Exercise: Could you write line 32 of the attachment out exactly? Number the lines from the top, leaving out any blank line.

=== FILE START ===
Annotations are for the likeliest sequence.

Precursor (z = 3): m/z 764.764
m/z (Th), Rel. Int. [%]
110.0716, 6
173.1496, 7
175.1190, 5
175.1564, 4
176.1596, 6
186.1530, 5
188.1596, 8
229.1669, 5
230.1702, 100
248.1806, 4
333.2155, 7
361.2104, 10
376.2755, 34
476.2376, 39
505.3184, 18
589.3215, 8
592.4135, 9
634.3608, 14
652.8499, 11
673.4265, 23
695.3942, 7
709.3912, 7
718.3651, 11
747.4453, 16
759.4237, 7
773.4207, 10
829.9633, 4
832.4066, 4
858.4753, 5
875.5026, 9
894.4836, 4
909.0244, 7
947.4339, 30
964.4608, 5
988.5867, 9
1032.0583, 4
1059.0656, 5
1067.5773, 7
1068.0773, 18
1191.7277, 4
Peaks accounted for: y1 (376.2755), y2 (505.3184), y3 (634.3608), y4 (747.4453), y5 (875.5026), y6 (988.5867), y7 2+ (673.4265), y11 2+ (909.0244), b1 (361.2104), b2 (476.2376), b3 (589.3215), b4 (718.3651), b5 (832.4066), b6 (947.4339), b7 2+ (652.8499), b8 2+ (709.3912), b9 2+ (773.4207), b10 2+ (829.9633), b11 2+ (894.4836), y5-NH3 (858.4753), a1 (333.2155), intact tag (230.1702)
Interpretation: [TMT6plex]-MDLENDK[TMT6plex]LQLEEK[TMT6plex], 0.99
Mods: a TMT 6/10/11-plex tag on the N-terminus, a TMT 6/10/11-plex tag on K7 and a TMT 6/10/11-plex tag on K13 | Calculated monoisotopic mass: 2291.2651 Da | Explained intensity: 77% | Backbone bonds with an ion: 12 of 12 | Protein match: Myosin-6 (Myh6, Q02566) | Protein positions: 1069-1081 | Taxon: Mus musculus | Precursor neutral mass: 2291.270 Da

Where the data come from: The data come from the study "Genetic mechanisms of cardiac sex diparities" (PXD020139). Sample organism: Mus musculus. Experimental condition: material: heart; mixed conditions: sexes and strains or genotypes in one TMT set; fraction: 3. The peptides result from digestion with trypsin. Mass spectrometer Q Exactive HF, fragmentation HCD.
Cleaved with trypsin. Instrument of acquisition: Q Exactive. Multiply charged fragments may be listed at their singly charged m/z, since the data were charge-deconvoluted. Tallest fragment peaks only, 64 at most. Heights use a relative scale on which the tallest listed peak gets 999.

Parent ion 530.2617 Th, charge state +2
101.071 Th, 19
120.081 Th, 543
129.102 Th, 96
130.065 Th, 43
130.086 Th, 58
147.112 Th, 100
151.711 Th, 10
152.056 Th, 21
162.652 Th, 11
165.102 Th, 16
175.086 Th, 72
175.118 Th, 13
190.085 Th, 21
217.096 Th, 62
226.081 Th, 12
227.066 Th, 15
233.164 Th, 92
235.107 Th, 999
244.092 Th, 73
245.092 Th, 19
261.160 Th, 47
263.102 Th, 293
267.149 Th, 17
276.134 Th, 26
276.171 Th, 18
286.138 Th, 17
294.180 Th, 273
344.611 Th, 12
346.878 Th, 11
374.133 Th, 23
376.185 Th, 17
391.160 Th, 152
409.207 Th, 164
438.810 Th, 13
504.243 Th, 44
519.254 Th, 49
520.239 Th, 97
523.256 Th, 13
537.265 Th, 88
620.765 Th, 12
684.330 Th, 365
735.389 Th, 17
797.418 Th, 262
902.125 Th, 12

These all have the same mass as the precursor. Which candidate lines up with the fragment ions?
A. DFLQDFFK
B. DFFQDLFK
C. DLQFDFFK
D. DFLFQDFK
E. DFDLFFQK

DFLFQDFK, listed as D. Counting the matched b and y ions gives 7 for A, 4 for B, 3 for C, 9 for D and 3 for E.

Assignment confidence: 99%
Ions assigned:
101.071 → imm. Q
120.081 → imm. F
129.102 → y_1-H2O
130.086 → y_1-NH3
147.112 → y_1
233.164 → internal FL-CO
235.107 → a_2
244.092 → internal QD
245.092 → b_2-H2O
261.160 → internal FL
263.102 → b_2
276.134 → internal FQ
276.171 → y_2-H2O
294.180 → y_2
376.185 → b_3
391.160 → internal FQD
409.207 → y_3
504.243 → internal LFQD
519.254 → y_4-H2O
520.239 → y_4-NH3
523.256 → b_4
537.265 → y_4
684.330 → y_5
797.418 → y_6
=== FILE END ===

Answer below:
858.4753, 5